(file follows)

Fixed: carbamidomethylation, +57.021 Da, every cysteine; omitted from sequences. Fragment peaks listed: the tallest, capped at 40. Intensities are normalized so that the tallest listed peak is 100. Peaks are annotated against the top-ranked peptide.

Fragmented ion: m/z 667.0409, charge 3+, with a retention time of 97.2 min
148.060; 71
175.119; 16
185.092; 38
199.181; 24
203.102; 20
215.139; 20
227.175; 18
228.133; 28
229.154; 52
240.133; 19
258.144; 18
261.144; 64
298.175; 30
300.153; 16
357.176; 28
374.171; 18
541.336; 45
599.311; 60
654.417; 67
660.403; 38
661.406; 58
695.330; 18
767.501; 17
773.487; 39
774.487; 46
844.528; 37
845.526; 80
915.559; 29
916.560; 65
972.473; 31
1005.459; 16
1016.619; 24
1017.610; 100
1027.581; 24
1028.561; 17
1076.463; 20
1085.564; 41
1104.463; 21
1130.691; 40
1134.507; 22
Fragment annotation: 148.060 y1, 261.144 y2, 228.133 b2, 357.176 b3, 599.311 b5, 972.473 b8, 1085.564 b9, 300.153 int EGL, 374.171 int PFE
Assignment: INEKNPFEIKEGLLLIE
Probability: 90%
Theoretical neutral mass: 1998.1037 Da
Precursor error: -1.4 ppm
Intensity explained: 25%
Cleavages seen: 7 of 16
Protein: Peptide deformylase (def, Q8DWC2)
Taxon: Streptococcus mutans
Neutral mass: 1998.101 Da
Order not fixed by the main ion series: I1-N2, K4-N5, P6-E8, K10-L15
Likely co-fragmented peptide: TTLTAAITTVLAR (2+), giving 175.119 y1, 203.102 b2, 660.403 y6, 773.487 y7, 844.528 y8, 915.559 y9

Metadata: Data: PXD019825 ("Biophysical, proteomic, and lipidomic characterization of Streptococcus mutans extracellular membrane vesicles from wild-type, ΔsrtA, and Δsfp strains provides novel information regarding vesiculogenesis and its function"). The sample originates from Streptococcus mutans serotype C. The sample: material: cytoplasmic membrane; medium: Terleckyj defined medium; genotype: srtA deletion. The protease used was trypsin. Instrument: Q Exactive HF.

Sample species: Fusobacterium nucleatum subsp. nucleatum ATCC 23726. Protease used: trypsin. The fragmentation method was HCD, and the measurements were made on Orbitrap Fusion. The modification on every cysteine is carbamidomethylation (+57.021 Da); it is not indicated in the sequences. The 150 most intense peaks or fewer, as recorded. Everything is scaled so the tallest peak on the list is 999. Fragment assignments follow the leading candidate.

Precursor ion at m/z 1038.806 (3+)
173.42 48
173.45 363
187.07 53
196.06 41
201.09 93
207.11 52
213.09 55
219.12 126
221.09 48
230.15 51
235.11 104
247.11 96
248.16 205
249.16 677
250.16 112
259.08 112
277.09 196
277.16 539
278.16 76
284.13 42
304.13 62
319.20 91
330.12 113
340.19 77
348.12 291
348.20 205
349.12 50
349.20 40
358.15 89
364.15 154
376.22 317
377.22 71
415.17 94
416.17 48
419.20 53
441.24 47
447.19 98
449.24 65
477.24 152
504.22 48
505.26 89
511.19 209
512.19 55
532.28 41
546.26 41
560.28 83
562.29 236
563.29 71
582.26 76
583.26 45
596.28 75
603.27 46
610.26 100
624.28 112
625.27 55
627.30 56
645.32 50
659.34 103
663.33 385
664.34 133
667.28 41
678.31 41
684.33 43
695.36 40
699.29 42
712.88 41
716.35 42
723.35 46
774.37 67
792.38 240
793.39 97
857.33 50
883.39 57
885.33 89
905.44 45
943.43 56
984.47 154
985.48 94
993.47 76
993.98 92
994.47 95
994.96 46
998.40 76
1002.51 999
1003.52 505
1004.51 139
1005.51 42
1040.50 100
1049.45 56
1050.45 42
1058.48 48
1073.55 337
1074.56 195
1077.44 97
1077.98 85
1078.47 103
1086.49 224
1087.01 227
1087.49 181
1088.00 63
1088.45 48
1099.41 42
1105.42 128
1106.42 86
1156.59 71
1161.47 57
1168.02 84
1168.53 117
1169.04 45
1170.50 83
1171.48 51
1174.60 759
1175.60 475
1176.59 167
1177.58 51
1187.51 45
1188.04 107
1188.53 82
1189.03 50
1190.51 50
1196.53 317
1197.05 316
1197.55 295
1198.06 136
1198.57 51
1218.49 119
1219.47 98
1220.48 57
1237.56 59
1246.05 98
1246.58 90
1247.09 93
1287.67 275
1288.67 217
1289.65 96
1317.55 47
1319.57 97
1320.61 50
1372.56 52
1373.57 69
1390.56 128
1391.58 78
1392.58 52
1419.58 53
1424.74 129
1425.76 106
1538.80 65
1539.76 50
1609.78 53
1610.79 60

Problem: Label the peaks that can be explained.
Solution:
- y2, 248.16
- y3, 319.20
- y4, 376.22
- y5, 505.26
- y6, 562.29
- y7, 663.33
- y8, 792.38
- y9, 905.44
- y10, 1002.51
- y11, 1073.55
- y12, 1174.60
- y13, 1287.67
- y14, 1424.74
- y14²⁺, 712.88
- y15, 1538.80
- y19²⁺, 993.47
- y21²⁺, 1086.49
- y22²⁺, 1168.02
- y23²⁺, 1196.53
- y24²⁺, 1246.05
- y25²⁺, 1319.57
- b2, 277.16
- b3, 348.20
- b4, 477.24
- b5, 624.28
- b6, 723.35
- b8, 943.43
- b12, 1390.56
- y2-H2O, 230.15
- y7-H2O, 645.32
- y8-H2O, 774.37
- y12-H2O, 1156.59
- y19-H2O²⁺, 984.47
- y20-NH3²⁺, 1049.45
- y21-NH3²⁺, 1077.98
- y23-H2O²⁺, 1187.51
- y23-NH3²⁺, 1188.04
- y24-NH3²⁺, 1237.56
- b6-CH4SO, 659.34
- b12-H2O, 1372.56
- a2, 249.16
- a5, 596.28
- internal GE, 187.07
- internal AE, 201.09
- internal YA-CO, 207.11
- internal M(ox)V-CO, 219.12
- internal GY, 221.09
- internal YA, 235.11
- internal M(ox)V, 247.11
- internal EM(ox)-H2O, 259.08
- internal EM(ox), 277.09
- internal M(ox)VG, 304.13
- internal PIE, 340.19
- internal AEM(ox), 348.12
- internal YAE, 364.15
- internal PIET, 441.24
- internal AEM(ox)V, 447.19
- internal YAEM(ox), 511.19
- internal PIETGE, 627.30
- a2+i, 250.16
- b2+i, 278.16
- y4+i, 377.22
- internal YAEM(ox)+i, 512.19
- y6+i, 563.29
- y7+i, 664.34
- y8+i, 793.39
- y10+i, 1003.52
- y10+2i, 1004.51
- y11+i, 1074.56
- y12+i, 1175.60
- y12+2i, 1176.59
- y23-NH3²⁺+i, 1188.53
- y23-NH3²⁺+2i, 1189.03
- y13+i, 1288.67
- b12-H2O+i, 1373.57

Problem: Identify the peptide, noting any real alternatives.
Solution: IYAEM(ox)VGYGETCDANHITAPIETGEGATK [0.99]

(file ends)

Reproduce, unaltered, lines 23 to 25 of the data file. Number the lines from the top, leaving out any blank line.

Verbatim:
661.406; 58
695.330; 18
767.501; 17